In a recent Buddhist Geeks podcast the presenter Bodhipaksa stated that by the time the Buddhagosa wrote the commentary Visuddhimagga in the 5th Century CE, meditation had been largely abandoned. He goes on to state that there is good evidence that 500 years previously Buddhist monks had given up meditation and felt the best they could do was to pass down the Buddhist texts to further generations.

To what extent is this analysis of Buddhism true? Was meditation really not practiced for a large proportion of Buddhist history? If this is the case then when was meditation 'rediscovered' or at least reinvigorated?

  • I don't have any reference to the state of affairs in such early date, but this blog post contains many references that can be used to sketch the recent (from 16th century) revival of meditation practices in Theravada.
    – user382
    Jan 4 '15 at 19:12
  • Good question. Not only does the podcaster say that meditation had mostly died out by Buddhagosa's time, he said that Buddhagosa himself did not meditate. That surprised me because I'd previously thought that Visuddhimagga could only have been written by someone with extensive practical experience and not just scholarly knowledge.
    – tkp
    Jan 8 '15 at 2:23
  • The best teachers aren't always the best practitioners and vice versa.. Often times it is the opposite because the better you can use your mind (to explain things to people) the less you can easily understand emptiness and attain samadhi (the mind's creativity becomes a trap). The initial story of Asangha and Vasubandhu illustrates this as well as Sariputta being able to memorize the entire Buddha's words but never attain samadhi until after Buddha's passing.
    – Ahmed
    Feb 7 '15 at 16:37

It is quite safe to say that the Buddhist interest in meditation is much higher than a few hundred years ago. David Chapman argues that vipassana was basically reinvented around 1900. His post is certainly controversial, but he provides sources, so it is a good starting point for researching the subject.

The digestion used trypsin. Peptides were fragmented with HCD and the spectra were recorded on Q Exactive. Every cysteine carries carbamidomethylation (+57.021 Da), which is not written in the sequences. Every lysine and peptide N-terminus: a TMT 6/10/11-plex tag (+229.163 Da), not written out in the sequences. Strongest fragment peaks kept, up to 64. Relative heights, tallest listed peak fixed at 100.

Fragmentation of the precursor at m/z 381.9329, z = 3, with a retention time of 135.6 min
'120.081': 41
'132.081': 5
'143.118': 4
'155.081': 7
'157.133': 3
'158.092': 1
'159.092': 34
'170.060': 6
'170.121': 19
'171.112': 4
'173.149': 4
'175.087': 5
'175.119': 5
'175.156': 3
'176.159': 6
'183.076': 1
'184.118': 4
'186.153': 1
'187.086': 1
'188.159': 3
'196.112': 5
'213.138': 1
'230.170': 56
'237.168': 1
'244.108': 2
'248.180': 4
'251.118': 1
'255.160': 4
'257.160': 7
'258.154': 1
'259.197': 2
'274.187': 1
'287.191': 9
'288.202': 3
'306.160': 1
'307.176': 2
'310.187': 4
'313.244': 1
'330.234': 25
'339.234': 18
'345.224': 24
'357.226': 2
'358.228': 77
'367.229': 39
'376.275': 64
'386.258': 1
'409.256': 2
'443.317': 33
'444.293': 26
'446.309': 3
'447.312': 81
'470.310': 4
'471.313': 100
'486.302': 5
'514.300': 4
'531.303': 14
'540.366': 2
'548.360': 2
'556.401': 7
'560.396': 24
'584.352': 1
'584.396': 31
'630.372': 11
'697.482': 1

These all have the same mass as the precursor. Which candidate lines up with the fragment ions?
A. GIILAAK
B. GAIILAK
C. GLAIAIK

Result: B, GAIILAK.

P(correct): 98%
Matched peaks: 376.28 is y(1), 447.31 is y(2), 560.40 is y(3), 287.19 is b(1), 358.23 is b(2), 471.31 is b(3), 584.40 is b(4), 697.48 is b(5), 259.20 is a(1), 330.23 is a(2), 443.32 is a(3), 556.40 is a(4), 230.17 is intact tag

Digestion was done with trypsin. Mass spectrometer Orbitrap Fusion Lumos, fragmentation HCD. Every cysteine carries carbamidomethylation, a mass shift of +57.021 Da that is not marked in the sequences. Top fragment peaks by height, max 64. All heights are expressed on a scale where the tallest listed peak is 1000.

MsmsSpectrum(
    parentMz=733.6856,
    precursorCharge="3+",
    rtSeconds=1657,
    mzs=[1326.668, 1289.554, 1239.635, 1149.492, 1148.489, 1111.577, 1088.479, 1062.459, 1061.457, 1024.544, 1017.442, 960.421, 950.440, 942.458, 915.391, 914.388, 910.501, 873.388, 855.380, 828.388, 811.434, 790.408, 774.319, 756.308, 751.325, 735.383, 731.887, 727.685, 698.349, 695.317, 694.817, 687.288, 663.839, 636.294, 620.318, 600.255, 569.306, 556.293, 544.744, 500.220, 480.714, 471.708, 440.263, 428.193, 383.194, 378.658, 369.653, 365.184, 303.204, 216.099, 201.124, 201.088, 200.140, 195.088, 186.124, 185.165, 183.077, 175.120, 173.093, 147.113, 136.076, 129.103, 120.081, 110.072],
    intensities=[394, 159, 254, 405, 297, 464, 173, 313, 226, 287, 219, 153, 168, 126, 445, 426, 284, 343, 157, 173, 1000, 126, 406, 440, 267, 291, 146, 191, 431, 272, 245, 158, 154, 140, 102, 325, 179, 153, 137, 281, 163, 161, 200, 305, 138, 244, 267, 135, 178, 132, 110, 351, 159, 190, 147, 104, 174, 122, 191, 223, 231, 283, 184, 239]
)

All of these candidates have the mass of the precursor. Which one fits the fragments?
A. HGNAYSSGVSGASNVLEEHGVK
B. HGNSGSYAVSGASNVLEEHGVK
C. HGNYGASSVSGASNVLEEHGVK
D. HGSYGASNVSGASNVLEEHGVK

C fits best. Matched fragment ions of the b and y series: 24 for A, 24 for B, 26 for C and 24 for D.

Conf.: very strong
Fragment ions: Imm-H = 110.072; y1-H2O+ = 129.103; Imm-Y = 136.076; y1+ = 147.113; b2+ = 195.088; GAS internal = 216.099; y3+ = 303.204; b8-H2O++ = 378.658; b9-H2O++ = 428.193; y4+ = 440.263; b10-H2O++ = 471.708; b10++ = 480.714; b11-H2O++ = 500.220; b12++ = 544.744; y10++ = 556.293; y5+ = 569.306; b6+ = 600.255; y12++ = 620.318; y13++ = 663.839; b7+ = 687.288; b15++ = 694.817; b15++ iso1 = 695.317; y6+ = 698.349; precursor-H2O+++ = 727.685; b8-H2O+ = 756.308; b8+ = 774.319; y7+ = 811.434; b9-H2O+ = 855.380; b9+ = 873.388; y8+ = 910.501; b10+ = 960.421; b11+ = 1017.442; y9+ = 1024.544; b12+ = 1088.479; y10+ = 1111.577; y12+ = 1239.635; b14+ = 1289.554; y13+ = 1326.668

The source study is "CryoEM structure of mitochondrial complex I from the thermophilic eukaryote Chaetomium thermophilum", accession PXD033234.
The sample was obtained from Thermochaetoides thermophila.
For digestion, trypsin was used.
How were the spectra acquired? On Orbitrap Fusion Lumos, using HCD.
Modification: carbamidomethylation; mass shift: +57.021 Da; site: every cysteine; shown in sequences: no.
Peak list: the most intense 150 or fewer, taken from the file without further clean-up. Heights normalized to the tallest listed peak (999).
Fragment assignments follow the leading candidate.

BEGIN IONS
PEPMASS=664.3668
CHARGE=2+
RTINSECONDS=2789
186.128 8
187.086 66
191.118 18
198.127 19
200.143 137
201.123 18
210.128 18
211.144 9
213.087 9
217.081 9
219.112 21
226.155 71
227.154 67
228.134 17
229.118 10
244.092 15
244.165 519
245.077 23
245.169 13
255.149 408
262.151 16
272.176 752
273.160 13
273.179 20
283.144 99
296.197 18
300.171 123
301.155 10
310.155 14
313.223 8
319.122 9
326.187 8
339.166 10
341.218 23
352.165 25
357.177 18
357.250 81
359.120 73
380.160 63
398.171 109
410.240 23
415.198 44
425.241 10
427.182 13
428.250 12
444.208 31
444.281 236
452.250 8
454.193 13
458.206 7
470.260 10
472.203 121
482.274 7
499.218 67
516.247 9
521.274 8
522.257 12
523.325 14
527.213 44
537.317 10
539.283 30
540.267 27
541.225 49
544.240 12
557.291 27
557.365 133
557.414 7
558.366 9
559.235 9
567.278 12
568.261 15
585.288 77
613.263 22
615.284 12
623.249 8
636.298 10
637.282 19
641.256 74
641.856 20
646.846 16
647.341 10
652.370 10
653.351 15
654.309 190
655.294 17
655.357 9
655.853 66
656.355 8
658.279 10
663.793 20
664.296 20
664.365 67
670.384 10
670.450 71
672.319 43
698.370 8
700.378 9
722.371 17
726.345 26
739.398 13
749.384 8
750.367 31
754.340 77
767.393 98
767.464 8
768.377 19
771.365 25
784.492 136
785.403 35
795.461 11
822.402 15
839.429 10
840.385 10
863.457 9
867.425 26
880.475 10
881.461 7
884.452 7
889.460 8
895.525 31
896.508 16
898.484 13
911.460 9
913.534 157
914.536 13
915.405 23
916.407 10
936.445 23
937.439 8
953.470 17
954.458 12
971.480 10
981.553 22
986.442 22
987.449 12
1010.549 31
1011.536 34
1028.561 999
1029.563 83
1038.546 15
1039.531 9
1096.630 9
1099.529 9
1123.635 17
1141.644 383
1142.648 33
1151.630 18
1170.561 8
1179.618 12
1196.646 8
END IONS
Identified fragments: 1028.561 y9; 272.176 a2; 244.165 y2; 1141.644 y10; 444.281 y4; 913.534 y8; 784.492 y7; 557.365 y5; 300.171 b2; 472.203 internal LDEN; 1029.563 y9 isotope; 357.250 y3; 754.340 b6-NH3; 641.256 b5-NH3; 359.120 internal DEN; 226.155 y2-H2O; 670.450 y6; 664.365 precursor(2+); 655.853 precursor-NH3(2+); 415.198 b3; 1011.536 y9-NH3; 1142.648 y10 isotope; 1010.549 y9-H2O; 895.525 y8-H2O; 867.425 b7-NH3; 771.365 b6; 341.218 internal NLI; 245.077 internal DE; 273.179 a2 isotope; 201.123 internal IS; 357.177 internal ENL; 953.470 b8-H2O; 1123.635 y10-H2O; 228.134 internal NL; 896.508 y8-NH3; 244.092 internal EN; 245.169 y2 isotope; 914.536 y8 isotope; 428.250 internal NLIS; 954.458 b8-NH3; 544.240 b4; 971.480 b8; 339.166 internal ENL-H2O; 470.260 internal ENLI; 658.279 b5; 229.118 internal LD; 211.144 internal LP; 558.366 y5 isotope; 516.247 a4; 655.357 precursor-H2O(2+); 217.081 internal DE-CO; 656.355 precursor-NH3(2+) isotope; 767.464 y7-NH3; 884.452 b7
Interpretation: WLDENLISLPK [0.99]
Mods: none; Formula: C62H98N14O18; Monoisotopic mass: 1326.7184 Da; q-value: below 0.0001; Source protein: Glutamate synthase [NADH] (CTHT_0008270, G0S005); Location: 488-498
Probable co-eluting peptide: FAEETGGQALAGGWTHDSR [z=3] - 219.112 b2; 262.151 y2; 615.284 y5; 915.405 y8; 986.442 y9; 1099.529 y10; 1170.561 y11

It is rather certain that some of the vipassana techniques originated in the 19th century, e.g. the "New Burmese" method was created by The-lon Sayadaw:

According to Strong Roots, cited below, “The-Lon Sayadaw… put this textual guidance [the Visuddhimagga] into practice without a personal teacher to guide [him] in mindfulness practice” (p. 110).

Origins of some techniques are less certain. For instance, Chapman argues that Ledi Sayadaw invented his own technique. However, an answer to a related question provides sources that say that he only learnt a technique that had been practiced in the caves of Sagaing Hills:

Ledi Sayadaw learned the technique of Vipassana which had remained being taught in the caves of the Sagaing Hills, which was honeycombed with meditation caves and dotted with forest monasteries

In any case, even if is the case, the meditation wasn't widespread at that time. In The Birth of Insight: Meditation, Modern Buddhism, and the Burmese Monk Ledi Sayadaw, Erik Braun writes:

This is not to say that no one meditated prior to the colonial period, but [...] such practice was limited, especially among the laity.


It's very untrue to say that meditation wasn't practiced in Sri Lanka at that time. What actually happened is that the community of monks specialized itself in two divisions. The city monks who lived in monasteries within cities and villages and they specialized in memorizing and studying texts, and the forest monks specialized in meditation. It's not that meditation died out, but rather it wasn't done on large scales in the city and village monasteries that most people went to.

And even then it's a bit of an oversimplification. Some city monks devoted themselves to meditation, and some forest monks also spent a good deal of time studying.

Of course at different times in history meditation has been more common or less common, but I don't think you could ever say it died out.


There were periods in which the practice declined. E.g. In Sri Lanka the Sangha also declined and was later restored by Weliwita Sri Saranankara Thero. Also Ven. Nanamoli's translation of Path to Purification has in its introduction about the decline in early periods.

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